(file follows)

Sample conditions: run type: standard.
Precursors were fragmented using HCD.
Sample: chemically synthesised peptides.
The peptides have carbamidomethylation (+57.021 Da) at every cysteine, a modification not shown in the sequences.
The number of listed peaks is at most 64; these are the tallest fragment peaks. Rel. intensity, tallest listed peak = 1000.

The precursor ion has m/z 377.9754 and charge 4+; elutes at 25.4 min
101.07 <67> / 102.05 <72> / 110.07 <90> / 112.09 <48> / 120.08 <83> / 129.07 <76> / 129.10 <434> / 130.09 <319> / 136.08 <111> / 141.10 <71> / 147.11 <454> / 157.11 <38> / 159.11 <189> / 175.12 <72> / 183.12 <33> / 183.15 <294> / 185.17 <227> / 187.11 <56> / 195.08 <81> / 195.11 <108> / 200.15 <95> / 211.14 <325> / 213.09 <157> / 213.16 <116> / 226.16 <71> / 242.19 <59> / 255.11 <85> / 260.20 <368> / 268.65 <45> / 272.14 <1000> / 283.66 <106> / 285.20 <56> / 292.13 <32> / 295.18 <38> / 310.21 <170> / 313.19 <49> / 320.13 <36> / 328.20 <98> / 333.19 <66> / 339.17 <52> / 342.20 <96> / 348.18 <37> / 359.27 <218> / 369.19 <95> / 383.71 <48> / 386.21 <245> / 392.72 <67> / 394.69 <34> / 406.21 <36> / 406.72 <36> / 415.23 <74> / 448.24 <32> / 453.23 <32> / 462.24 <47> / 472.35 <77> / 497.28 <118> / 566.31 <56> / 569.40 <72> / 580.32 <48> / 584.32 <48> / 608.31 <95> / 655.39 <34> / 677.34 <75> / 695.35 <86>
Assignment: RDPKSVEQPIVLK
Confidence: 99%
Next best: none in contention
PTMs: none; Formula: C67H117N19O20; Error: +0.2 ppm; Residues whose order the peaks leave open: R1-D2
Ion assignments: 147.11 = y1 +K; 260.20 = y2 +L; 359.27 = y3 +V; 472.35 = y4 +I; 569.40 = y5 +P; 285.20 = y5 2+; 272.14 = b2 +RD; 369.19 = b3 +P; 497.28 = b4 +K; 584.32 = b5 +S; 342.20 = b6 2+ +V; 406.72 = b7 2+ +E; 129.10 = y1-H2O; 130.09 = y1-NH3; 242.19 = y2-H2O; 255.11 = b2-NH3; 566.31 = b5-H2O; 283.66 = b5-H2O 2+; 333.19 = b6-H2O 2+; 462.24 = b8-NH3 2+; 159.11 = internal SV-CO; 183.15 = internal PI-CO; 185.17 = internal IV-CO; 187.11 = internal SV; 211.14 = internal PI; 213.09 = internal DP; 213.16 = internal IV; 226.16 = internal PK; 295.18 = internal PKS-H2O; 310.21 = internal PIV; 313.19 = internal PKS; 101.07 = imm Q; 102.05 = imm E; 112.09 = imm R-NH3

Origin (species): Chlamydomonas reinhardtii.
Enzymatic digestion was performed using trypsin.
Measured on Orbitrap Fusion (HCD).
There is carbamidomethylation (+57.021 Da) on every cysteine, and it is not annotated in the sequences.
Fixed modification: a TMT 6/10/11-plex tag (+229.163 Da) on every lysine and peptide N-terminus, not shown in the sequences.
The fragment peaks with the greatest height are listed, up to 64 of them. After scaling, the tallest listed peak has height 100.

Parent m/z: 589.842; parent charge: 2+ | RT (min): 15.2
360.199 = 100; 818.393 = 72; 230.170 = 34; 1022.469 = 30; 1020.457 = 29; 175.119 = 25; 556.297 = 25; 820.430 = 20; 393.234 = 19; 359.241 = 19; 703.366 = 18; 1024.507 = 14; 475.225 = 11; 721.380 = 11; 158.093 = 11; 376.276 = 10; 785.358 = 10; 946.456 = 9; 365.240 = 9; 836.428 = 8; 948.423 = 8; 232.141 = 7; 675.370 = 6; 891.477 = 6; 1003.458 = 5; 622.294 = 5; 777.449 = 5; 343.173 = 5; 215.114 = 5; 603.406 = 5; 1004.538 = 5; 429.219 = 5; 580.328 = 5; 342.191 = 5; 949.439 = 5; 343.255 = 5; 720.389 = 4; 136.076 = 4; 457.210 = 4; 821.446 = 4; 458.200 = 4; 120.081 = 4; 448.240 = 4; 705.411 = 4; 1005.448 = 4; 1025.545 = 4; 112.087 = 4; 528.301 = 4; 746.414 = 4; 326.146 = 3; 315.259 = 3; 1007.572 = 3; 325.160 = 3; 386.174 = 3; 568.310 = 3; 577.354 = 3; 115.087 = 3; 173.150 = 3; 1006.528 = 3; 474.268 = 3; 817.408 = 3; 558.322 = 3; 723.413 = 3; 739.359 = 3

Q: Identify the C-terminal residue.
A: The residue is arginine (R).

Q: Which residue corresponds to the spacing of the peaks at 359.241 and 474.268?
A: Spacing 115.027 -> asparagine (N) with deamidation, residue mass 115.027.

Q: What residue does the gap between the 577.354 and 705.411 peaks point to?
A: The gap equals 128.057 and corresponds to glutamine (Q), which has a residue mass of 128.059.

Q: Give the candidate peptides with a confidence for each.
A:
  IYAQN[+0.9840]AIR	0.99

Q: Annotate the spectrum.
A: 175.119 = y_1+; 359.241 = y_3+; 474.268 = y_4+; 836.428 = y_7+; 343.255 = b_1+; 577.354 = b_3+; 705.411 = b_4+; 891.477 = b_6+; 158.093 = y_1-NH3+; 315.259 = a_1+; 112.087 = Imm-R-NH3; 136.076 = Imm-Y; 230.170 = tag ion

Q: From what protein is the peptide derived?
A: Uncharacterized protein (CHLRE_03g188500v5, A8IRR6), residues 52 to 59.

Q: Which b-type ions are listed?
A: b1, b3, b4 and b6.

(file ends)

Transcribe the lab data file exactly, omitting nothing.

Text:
Sample conditions: run type: standard.
Precursors were fragmented using HCD.
Sample: chemically synthesised peptides.
The peptides have carbamidomethylation (+57.021 Da) at every cysteine, a modification not shown in the sequences.
The number of listed peaks is at most 64; these are the tallest fragment peaks. Rel. intensity, tallest listed peak = 1000.

The precursor ion has m/z 377.9754 and charge 4+; elutes at 25.4 min
101.07 <67> / 102.05 <72> / 110.07 <90> / 112.09 <48> / 120.08 <83> / 129.07 <76> / 129.10 <434> / 130.09 <319> / 136.08 <111> / 141.10 <71> / 147.11 <454> / 157.11 <38> / 159.11 <189> / 175.12 <72> / 183.12 <33> / 183.15 <294> / 185.17 <227> / 187.11 <56> / 195.08 <81> / 195.11 <108> / 200.15 <95> / 211.14 <325> / 213.09 <157> / 213.16 <116> / 226.16 <71> / 242.19 <59> / 255.11 <85> / 260.20 <368> / 268.65 <45> / 272.14 <1000> / 283.66 <106> / 285.20 <56> / 292.13 <32> / 295.18 <38> / 310.21 <170> / 313.19 <49> / 320.13 <36> / 328.20 <98> / 333.19 <66> / 339.17 <52> / 342.20 <96> / 348.18 <37> / 359.27 <218> / 369.19 <95> / 383.71 <48> / 386.21 <245> / 392.72 <67> / 394.69 <34> / 406.21 <36> / 406.72 <36> / 415.23 <74> / 448.24 <32> / 453.23 <32> / 462.24 <47> / 472.35 <77> / 497.28 <118> / 566.31 <56> / 569.40 <72> / 580.32 <48> / 584.32 <48> / 608.31 <95> / 655.39 <34> / 677.34 <75> / 695.35 <86>
Assignment: RDPKSVEQPIVLK
Confidence: 99%
Next best: none in contention
PTMs: none; Formula: C67H117N19O20; Error: +0.2 ppm; Residues whose order the peaks leave open: R1-D2
Ion assignments: 147.11 = y1 +K; 260.20 = y2 +L; 359.27 = y3 +V; 472.35 = y4 +I; 569.40 = y5 +P; 285.20 = y5 2+; 272.14 = b2 +RD; 369.19 = b3 +P; 497.28 = b4 +K; 584.32 = b5 +S; 342.20 = b6 2+ +V; 406.72 = b7 2+ +E; 129.10 = y1-H2O; 130.09 = y1-NH3; 242.19 = y2-H2O; 255.11 = b2-NH3; 566.31 = b5-H2O; 283.66 = b5-H2O 2+; 333.19 = b6-H2O 2+; 462.24 = b8-NH3 2+; 159.11 = internal SV-CO; 183.15 = internal PI-CO; 185.17 = internal IV-CO; 187.11 = internal SV; 211.14 = internal PI; 213.09 = internal DP; 213.16 = internal IV; 226.16 = internal PK; 295.18 = internal PKS-H2O; 310.21 = internal PIV; 313.19 = internal PKS; 101.07 = imm Q; 102.05 = imm E; 112.09 = imm R-NH3

Origin (species): Chlamydomonas reinhardtii.
Enzymatic digestion was performed using trypsin.
Measured on Orbitrap Fusion (HCD).
There is carbamidomethylation (+57.021 Da) on every cysteine, and it is not annotated in the sequences.
Fixed modification: a TMT 6/10/11-plex tag (+229.163 Da) on every lysine and peptide N-terminus, not shown in the sequences.
The fragment peaks with the greatest height are listed, up to 64 of them. After scaling, the tallest listed peak has height 100.

Parent m/z: 589.842; parent charge: 2+ | RT (min): 15.2
360.199 = 100; 818.393 = 72; 230.170 = 34; 1022.469 = 30; 1020.457 = 29; 175.119 = 25; 556.297 = 25; 820.430 = 20; 393.234 = 19; 359.241 = 19; 703.366 = 18; 1024.507 = 14; 475.225 = 11; 721.380 = 11; 158.093 = 11; 376.276 = 10; 785.358 = 10; 946.456 = 9; 365.240 = 9; 836.428 = 8; 948.423 = 8; 232.141 = 7; 675.370 = 6; 891.477 = 6; 1003.458 = 5; 622.294 = 5; 777.449 = 5; 343.173 = 5; 215.114 = 5; 603.406 = 5; 1004.538 = 5; 429.219 = 5; 580.328 = 5; 342.191 = 5; 949.439 = 5; 343.255 = 5; 720.389 = 4; 136.076 = 4; 457.210 = 4; 821.446 = 4; 458.200 = 4; 120.081 = 4; 448.240 = 4; 705.411 = 4; 1005.448 = 4; 1025.545 = 4; 112.087 = 4; 528.301 = 4; 746.414 = 4; 326.146 = 3; 315.259 = 3; 1007.572 = 3; 325.160 = 3; 386.174 = 3; 568.310 = 3; 577.354 = 3; 115.087 = 3; 173.150 = 3; 1006.528 = 3; 474.268 = 3; 817.408 = 3; 558.322 = 3; 723.413 = 3; 739.359 = 3

Q: Identify the C-terminal residue.
A: The residue is arginine (R).

Q: Which residue corresponds to the spacing of the peaks at 359.241 and 474.268?
A: Spacing 115.027 -> asparagine (N) with deamidation, residue mass 115.027.

Q: What residue does the gap between the 577.354 and 705.411 peaks point to?
A: The gap equals 128.057 and corresponds to glutamine (Q), which has a residue mass of 128.059.

Q: Give the candidate peptides with a confidence for each.
A:
  IYAQN[+0.9840]AIR	0.99

Q: Annotate the spectrum.
A: 175.119 = y_1+; 359.241 = y_3+; 474.268 = y_4+; 836.428 = y_7+; 343.255 = b_1+; 577.354 = b_3+; 705.411 = b_4+; 891.477 = b_6+; 158.093 = y_1-NH3+; 315.259 = a_1+; 112.087 = Imm-R-NH3; 136.076 = Imm-Y; 230.170 = tag ion

Q: From what protein is the peptide derived?
A: Uncharacterized protein (CHLRE_03g188500v5, A8IRR6), residues 52 to 59.

Q: Which b-type ions are listed?
A: b1, b3, b4 and b6.